HipHopDX: Youre from Flushing, Queens, let me know how it was growing up there and being exposed to Hip Hop culture, especially for the first time.
: I look at my case as being very fortunate. The younger cats wont know, but the first person I knew coming out of my house was the Large Professor. Large Professor produced for Nas, Akinyele, Busta Rhymes, Kool G Rap, Leaders of the New School, Pete Rock - it was so many people that I knew about (years and years prior to getting into the music) because Large was like an older brother to me and we would hang out in his crib.

I had known Gangstarr for a long time, A Tribe Called Quest for a long time. I had known Pete Rock, Akinyele and Nas for a real long time and Kool G Rap as well. All these people I had met through that experience of living in Flushing, next to somebody who really produced music.

I think another good part about it, was the area that I was from. It was a real mixture of people from different places in the city that somehow ended up on that block. People from Queensbridge, people from the south side, people from sound view, near the Bronx. It was good because my block was like a little representation of the whole city. I got to meet people from different boroughs before I even started traveling. Southside was different people from different areasIt had its ups sides and down sides, but all in all it helped me become the person I am today. Im neva going to make no bones about it.

HipHopDX: From my knowledge youve been involved in this Hip Hop shit, for about 15 years
: Hold on, Im not that old (laughs). Its going on 14-15 years.

HipHopDX: Word (laughs). Within your 14-15 year career- whats been your biggest lesson learned?
: I would say the biggest thing is never losing yourself. In the sense of, theres so many things in the industry - internally and externally, that can make you lose your focus. I think that as long as you keep everything in moderation and you keep your eyes on everything, as well as look twice as much as you speak, I think youll be good money.

Thats the biggest lesson Ive learned. Dont move whatever it was that got you where you are. Watch with your eye. Nine times out of ten, the advice youll receive while youre hot is from these people who werent around when you werent hot. As long as you keep whatever it is that got you the opportunity as to go as far as you can with it, just keep that and youll be aiight.

HipHopDX: Lets talk about, Alive, the album that was set for release on the 28th of August. Its a 14-track album with cats like Fat Joe, Camron, M.O.P. the Outsidaz, and plenty more. Youre not behind this are you?
: Well, the situation from that is (as far as I can tell you,) is that I sat down with this distributor and we were talking about a distribution deal. It came to me; the distributor had done a side deal, with a bigger distributor. Im not gonna say who because I dont think they are the parties to blame. I think theyre innocent bystanders in it all. The guys I were talking to, had went into an agreement that was basically structured. When I had first seen the paper work, it dawned on me that the majority of the people they had signed, they were pretty much given them standard contracts that were to benefit them and not the parties making music.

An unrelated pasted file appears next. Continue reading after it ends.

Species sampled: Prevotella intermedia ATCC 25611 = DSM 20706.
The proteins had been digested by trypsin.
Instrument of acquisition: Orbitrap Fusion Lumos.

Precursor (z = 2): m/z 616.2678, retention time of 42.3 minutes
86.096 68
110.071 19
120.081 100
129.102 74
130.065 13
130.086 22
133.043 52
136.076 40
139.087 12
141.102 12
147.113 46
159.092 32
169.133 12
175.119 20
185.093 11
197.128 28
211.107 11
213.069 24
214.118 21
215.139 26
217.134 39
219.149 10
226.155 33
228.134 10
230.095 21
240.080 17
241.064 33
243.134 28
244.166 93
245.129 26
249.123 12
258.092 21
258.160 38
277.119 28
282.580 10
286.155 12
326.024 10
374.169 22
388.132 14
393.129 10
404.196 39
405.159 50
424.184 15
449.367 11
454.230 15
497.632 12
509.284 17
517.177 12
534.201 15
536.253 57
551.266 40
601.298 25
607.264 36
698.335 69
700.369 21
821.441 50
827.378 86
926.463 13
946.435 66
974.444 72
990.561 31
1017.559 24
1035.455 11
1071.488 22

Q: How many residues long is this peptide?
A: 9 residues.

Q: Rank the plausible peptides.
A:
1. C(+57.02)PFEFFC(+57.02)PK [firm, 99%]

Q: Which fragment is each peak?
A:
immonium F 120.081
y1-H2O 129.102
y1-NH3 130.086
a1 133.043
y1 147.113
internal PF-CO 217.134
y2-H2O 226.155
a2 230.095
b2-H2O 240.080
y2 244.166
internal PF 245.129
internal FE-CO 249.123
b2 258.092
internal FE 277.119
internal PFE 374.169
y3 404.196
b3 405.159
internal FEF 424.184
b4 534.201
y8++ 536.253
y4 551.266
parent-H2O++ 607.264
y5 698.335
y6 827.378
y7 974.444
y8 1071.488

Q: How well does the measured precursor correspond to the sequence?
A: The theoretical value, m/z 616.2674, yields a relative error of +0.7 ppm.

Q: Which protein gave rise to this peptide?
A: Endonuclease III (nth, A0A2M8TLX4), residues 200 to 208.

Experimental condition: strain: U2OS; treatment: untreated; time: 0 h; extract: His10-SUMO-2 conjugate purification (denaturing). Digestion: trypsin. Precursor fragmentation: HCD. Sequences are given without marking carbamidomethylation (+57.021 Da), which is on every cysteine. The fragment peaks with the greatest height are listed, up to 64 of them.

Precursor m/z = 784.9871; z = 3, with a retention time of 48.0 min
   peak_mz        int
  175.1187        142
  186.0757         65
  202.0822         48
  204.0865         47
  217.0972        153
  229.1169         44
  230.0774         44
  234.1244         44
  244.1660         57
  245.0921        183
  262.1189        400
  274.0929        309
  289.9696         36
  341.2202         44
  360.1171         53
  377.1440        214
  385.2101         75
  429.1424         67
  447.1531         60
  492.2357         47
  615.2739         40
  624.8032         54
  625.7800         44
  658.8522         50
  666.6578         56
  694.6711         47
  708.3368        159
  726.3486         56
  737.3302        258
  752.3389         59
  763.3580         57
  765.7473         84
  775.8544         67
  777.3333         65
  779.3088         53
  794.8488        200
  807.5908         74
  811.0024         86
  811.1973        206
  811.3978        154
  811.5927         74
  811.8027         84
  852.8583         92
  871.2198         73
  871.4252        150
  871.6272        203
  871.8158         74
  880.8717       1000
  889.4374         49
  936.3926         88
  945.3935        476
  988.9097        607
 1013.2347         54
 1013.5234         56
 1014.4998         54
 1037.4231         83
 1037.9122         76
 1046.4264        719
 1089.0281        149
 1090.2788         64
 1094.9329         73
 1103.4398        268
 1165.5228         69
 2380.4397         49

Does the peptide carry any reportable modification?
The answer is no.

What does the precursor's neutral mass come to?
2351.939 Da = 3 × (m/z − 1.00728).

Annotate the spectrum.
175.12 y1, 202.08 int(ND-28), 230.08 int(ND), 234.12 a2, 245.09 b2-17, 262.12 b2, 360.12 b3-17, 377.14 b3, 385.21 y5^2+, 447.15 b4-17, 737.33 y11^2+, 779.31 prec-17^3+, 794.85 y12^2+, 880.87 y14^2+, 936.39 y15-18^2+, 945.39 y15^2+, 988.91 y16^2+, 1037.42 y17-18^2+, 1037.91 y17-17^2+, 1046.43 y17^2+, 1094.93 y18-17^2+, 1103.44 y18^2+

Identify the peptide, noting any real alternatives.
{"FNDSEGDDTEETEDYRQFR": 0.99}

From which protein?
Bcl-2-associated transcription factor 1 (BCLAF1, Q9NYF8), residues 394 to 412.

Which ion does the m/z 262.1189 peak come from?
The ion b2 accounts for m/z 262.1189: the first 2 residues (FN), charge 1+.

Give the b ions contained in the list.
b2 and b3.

In those contracts, in any event I can go to a bigger distributor. If any party was to be included, I was to be informed and they would have to receive my consent. In this game you have a lot of bottom feeders and side hustlers. Theyre not the people who do the work or make the material, but theyll be more than happy to take you for all that you got.

Im not having it.

The paperwork was done and I was supposed to have been informed and I wasnt. Because of this, I opted not to do the project at all. We were proceeding forward in litigation to see what could be done and to ensure that nothing happened.

Long story short, these people that we had did the deal with, whom hadnt contacted me in (mind you) a 4-5 month span of time, decided they were going to call me the week of August 2nd and tell me they were dropping a project on August 28th. This was without informing me whatsoever; not to mention that they had in fact, closed a deal with a bigger distributor and did so without presenting it to me, without letting me know how much of a part my project was going to play, how much they were given by that distributor and nothing was mentioned in terms of set up.

Its like Im sitting there, like I know you think we all stupid, cause thats what yall use to, but youre not gonna tell me it took you five months to call me two weeks prior to you dropping an album and three months ago you closed the deal with the bigger distributor and didnt tell me a damn thing. Im already all over them. Thats on the legal side of thing.

I believed they released the project. All the songs were basically in containment, meaning that they were going to be used, but at my discretion

HipHopDX: So, what are you working on?
: Theres two projects Im currently working on. One of them is my fourth album, which is untitled and should be coming out the second quarter sometime. The second project Im working on is with Roc C. Its a collaborative effort - the whole entire project. Team GetEm is working with me on the West Coast, which is: Roc C, Madlib and OH NO. Im working on my project out here, which has its components as well (some people you know and some people who are brand new). Thats basically what Im wrapped up in doing right now.

HipHopDX: So, is there anything you want the people to know, or anything you think I left out?
: I think you did all right young gun. I think you covered most of the basics.

HipHopDX: Good. Hey now (laughs).

Mic: (laughs).